AppleTV+’s WeCrashed contains a stellar cast with brilliant performances. However, this intriguing story would’ve served better as a film. Check out the details in my parents guide review.
AppleTV+’s WeCrashed drops its first few episodes on the streaming service this Friday, March 18th. The series stars Jared Leto and Anne Hathaway and tells the story of Adam Neumann, the CEO of WeWork, a commercial real estate company that provides flexible shared workspaces. Audiences will get an in-depth look into the swift rise and catastrophic decline of WeWork and all the players involved. Check out the details in my parents guide review.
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WeCrashed Parents Guide
AppleTV+’s WeCrashed is inspired by actual events — and the love story at the center of it all. WeWork grew from a single coworking space into a global brand worth $47 billion in under a decade. Then, in less than a year, its value plummeted. What happened?
WeCrashed Age Appropriate Parents Guide
Let’s take a look at what parents need to know about AppleTV+’s WeCrashed.
Language: WeCrashed contains strong language, with profanity used throughout. Lookout wordes include: f*ck, b*tch, sh*t, a**, c*ck, d*mn, and more.
Mature Content: The series has many adult themes that parents need to be made aware of and may not be appropriate for children. One being the work environment at WeWork, which shows employees engaging in sexual acts between co-workers while at work and regularly getting intoxicated. There are multiple sex scenes in the series, and partial nudity with passionate kissing. Characters consume alcohol and are often shown partaking in drug use, such as smoking mariajuana.
Netflix‘s Inventing Anna and more recently, Hulu’s The Dropout all have something in common with AppleTV+’s upcoming series, WeCrashed. All are based on true stories that made headlines due to the scandalous events and eccentric characters involved. The stories are outrageous and often feel unbelievable, but that is exactly what draws in viewers to the far-fetched story. Could it be that somewhere deep down, we are all a bit jealous? Not of the fall, of course, but of the incredulous and meteroic rise to power and fame these people were able to achieve. All of these stories contain the essence of the American Dream; that if we work hard and possess an unwavering belief, that we can achieve anything to which we set our minds. But alas, a light that’s twice as bright burns only half as long.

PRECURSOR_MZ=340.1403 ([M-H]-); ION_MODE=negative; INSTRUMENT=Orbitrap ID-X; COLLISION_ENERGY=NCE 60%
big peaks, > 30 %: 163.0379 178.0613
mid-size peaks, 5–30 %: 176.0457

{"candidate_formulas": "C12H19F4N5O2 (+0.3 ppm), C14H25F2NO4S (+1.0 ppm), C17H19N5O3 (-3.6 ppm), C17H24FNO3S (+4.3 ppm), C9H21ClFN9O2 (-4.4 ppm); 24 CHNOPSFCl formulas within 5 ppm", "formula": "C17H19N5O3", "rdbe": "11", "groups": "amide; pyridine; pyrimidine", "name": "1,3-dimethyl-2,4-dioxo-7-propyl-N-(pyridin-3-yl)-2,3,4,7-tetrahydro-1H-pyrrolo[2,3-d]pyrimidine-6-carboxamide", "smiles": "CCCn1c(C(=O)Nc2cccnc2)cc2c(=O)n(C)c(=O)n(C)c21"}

The best part about WeCrashed is the performances given by Jared Leto, who played WeWork CEO Adam Neumann, and Anne Hathaway as Rebekah Neumann, Adam’s wife and real life cousin to Gwyneth Paltrow. Leto is blessed with the ability to psychically transform into the characters he plays, and in the case of Adam Neumann, he has the “look,” including brown contacts, a slicked back mane, and possibly a little Botox around the eyes. Along with his chameleon-like ability to resemble the characters he plays, he also delivers an impressive Israeli accent in the series, unlike in House of Gucci, where his Italian accent sounded more like Mario & Luigi than anything else.
While Jared Leto simply shines on-screen, it is Anne Hathaway who steals the show in WeCrashed. Thanks to some brilliant writing, the story delves into the psyche of Rebekah Neumann, the most eccentric one of the pair, and reveals a woman who possesses no self-identity of her own and becomes lost in her husband’s shadow. Hathaway gives a genuine and vulnerable performance, slowly peeling away the many layers of her personality as the show progresses. Unlike Adam’s story, the series dives into more of Rebekah’s past and the emotional trauma she endured. Rebekah’s depiction in WeCrashed will remind viewers a bit of Anna Delvey’s story in the sense that women in business are often overlooked or not taken seriously, and in Rebekah’s case, her arrogant and flawed husband receives all the credit and the spotlight.
WeCrashed biggest flaw is making this story into a full 8-episode series instead of a movie or miniseries. While the story is captivating and the characters intriguing, the show tends to get muddled in specifics and side-plots, which leads to a bit of a drag midway through. Many of the moments in the series just seem to be reiterated ad infinitum, and while it may be a part of what actually happened, the viewers don’t need to see everything in order to get the gist of what went down. It comes off as a lot of fluff and filler that, in my opinion, could have been left on the cutting room floor in favor of a more concise and robust story. These moments aren’t horrible in and of themselves, but the sum of their parts just pulls you away from the plot and waters down an otherwise intriguing narrative. Rise and fall tales are the big hit right now, and audiences are eating them up. It would be wise for other directors to realize that viewers have a lot on their collective plates, and something soothing to the palate may be preferred versus a dish artifically inflated and overly bland.